In ten years, seven different cabinet ministers have led Fisheries and Oceans Canada (DFO). The department has been a dumping ground or holding area for out-of-favour or inept politicians. Little wonder the organization wallows in failure.
- Keith Ashfield, Conservative, Frederickton (NB), Minister: May 18, 2011 – July 15, 2013
- Gail Shea, Conservative, Egmont (PE), Minister: July 15, 2013 – November 4, 2015
- Hunter Tootoo, Liberal, Nunavut, Minister: November 4, 2015 – May 31, 2016
- Dominic Leblanc, Liberal, Beauséjour (NB), Minister: May 31, 2016 – July 18, 2018
- Jonathan Wilkinson, Liberal, North Vancouver (BC), Minister: July 18, 2018 – November 19, 2019
- Bernadette Jordan, Liberal, South Shore—St. Margarets (NS), Minister: November 20, 2019 – October 26, 2021
- Joyce Murray, Liberal, Vancouver Quadra (BC), Minister: October 26, 2021 ——>
DFO bills itself as responsible for “safeguarding our waters and managing Canada’s fisheries and ocean resources.” It promises to ensure healthy and sustainable ecosystems through habitat protection and science.
For these tasks, DFO’s funding in 2021 was $3.5 billion. In the five years 2017 to 2021, government funding and transfers totalled $15.3 billion.
Compare that to the $4.5 billion Trudeau Liberals paid Kinder Morgan for the ancient Trans Mountain pipeline and the $21.4 billion government is spending to expand the oil transporter. The smaller budget allocation is to protect the Earth, the larger is to damage the Earth. Governments working at cross-purposes guarantee failures.
While DFO promises to safeguard our waters and ocean resources, it seems less interested in safeguarding people who work in fisheries. From Canadian Occupational Safety:
Fishing has long been seen as one of Canada’s most dangerous occupations – and a slew of statistics can be found to back that claim up.
Health and safety consultancy Arinite analysed recent data available on occupational fatalities from the International Labour Organization (ILO), National Security Council (NSC) and Elsevier to paint a picture of occupational fatalities around the globe.
The data revealed fishing to be the most dangerous occupation in the world, with an average fatality rate of 15.96 deaths per 100,000 workers – and worryingly fishing is the most dangerous in Canada.Industy’s high death rate ‘unacceptable’ and ‘preventable’
Oceana Canada, part of the largest international advocacy group dedicated solely to ocean conservation, illustrates continuing failures of Fisheries and Oceans Canada. Partly it is a question of inadequate funding, partly it is a question of inertia after years of de-emphasizing science. Underlying all actions is the belief by some in DFO that wild fisheries cannot be saved and the department should focus its attention on promoting ocean based aquaculture.
Year after year, Oceana Canada’s assessments reveal the government’s failure to significantly improve how Canada’s fisheries are managed. As a result, we haven’t seen measurable improvements in the health of wild fisheries.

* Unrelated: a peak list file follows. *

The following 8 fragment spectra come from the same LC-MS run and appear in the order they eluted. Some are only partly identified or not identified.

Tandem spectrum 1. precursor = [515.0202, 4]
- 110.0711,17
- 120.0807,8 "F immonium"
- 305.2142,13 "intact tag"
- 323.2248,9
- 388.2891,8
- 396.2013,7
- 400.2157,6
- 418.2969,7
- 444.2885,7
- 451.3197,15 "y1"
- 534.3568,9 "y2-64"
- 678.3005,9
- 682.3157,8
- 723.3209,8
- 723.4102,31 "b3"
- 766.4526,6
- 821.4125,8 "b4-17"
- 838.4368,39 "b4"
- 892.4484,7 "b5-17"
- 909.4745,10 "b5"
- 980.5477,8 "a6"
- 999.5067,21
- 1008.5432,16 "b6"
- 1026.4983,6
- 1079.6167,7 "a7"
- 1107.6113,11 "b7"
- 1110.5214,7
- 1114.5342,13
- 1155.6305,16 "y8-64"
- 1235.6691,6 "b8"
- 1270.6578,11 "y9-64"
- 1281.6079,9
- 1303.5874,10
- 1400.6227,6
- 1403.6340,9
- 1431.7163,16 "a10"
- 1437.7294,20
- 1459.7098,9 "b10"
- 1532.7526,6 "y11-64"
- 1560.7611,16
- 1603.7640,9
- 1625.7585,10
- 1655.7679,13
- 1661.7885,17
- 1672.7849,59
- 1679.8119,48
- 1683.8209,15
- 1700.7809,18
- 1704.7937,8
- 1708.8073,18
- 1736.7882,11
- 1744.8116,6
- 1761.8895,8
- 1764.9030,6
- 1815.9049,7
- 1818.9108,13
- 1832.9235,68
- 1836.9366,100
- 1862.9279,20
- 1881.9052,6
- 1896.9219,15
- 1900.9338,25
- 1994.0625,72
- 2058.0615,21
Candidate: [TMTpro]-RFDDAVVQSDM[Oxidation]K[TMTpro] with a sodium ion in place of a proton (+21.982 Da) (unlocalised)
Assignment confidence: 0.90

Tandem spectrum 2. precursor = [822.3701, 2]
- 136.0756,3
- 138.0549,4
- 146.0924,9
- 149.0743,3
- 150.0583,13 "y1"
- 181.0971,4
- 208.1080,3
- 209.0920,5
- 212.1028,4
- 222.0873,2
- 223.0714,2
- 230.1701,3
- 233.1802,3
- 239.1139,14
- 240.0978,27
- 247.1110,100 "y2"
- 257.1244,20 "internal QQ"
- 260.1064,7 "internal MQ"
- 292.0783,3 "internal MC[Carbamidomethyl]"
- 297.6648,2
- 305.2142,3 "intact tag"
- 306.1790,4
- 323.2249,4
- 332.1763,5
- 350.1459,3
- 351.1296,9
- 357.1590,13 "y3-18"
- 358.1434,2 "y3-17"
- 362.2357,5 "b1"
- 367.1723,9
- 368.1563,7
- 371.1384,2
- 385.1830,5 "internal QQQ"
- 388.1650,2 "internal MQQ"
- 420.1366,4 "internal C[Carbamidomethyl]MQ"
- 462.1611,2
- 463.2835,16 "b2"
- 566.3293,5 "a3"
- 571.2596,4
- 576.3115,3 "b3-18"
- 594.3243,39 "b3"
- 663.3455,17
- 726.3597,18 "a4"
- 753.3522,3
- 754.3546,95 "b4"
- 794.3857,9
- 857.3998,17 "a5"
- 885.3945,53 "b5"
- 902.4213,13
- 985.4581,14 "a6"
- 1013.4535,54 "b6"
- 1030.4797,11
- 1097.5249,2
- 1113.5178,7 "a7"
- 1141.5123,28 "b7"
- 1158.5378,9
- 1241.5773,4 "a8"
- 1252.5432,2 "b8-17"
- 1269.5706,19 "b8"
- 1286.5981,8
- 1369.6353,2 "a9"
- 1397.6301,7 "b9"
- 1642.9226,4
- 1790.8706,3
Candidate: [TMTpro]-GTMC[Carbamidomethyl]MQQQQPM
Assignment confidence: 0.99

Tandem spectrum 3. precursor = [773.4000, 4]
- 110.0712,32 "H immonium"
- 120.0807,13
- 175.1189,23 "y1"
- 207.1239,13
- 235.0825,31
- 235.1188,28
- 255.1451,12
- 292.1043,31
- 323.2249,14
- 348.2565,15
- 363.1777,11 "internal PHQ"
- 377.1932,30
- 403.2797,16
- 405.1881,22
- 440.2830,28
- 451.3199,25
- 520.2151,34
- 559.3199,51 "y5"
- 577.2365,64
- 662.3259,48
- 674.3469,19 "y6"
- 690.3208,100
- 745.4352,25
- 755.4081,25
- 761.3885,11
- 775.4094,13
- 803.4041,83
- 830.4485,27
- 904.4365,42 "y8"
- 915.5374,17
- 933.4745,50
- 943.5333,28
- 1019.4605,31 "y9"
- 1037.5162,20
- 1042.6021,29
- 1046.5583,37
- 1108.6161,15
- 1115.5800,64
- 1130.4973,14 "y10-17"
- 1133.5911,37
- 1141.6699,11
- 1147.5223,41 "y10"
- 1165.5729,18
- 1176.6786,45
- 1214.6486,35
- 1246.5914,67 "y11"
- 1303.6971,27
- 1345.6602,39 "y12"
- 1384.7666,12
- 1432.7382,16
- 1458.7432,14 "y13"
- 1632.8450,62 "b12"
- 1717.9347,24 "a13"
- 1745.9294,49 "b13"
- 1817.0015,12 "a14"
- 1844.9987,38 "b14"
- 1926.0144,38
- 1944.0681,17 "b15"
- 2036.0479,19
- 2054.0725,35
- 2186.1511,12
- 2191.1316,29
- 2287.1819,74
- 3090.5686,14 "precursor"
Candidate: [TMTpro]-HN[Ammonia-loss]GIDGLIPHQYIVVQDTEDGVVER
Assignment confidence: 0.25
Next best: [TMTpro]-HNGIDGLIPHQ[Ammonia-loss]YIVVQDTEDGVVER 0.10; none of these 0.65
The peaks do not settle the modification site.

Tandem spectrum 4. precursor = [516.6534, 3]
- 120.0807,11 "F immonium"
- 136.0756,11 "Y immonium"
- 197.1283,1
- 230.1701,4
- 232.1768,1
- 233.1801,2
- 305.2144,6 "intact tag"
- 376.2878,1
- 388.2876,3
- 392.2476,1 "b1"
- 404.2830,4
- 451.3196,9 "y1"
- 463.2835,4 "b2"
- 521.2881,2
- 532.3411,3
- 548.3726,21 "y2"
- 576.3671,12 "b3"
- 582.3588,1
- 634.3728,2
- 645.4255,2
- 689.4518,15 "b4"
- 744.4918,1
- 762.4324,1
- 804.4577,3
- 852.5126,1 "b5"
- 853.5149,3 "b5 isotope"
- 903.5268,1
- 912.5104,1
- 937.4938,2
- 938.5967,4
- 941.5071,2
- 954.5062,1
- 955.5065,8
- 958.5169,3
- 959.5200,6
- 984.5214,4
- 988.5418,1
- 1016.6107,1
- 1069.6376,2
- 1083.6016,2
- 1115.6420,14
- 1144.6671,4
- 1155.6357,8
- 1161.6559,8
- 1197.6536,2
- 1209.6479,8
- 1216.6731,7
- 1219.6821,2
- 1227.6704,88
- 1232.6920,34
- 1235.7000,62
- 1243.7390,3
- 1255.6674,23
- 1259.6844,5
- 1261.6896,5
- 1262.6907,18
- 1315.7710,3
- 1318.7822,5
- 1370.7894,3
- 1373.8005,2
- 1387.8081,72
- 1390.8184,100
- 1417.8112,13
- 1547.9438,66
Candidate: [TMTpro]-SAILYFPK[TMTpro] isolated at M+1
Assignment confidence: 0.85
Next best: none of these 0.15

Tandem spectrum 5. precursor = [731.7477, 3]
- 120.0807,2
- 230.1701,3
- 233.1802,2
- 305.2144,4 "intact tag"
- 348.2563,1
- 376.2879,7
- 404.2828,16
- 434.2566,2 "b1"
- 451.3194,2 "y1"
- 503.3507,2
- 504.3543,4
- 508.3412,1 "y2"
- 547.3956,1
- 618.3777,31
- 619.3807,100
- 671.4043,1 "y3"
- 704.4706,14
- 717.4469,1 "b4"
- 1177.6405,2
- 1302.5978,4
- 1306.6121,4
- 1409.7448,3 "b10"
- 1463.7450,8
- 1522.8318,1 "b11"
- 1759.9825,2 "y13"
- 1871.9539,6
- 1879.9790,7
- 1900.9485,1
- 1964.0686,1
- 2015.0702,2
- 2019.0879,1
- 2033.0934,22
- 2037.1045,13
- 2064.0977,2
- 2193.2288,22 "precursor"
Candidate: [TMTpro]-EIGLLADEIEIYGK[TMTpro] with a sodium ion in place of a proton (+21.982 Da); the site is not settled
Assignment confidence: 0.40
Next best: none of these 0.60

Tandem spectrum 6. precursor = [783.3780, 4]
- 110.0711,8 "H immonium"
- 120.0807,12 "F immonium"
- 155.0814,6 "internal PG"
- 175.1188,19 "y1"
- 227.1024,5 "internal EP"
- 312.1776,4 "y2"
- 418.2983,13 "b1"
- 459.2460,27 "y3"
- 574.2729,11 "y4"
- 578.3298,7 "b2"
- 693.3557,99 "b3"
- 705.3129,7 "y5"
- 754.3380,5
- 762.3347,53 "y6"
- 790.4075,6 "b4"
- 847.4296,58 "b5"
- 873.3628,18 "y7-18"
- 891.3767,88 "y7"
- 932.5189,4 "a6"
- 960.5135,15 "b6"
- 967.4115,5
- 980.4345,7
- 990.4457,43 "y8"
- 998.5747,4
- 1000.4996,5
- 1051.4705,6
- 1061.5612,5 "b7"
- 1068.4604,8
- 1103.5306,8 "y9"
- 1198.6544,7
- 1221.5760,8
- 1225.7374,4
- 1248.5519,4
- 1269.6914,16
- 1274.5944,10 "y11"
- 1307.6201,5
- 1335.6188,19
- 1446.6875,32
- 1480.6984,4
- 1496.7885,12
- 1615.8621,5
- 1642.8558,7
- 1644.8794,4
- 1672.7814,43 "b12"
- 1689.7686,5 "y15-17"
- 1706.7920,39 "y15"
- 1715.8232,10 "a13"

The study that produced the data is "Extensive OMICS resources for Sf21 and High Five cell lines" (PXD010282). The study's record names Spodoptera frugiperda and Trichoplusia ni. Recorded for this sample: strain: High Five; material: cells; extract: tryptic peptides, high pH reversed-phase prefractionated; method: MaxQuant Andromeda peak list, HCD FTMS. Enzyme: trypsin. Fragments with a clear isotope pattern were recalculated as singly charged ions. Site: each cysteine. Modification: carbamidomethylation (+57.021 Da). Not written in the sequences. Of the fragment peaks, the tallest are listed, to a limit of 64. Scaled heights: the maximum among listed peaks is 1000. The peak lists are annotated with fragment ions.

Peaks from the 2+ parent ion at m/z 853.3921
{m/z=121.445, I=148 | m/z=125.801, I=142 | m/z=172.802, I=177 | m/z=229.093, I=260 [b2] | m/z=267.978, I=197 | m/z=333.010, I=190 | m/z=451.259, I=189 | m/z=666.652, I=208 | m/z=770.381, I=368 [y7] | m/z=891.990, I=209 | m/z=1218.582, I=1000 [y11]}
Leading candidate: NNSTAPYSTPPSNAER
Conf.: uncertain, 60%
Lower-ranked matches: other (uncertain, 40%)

Modernized laws, political commitments and much-needed investments are only as good as the government’s ability to successfully implement them, which, in the case of Canadian fisheries management, has demonstrably fallen short over the past half-decade...
Canada’s seafood feeds millions of people here and around the world. It’s fundamental to the culture and livelihoods of coastal Indigenous Peoples. And it’s the largest contributor to the country’s massive marine sector GDP, a renewable source of food and income that will play a key role in Canada’s pandemic recovery. Without thriving wild fish, there is no thriving ocean-based economy.,,2021 Fishery Audit
Sadly, only 30% of Canadian fish stocks are known to be healthy. That number may be higher but DFO lacks the data to form a conclusion. Where there is knowledge, there is often no plan to protect the resource. Since much of DFO’s budget is spent in Ottawa, it is not surprising to learn the west coast is particularly poorly served by DFO. Here Oceana indicates the status of stock rebuilding plans. the X means no plan exists.
Decades ago, I lived beside the tidal flat where Wolfson (now Lang) Creek emptied into the Pacific ocean, eight miles southwest of Powell River. In those days, there was no salmon centre or fish hatchery but in late summer, the salmon returning to spawn made it look as if a raft was barely submerged in the river.
In days of warm weather, my brother and I often fished the ocean from our eight-foot punt. Almost always, we returned with fish to feed the family and our neighbours. By the 1980s, the likelihood of catching salmon in those same waters was so low, I could not interest my own children is fishing.
My memories and childhood experiences cause me to be indignant about Canada’s failures to protect and manage ocean resources. It also increases my empathy for Indigenous people. Destructions of lands and natural resources are insults to the first people of North America. But on Canada’s west coast, there may be no larger abuse than the devastation of salmon, which “have long been the symbol and lifeblood of the people who call the Pacific Northwest home.”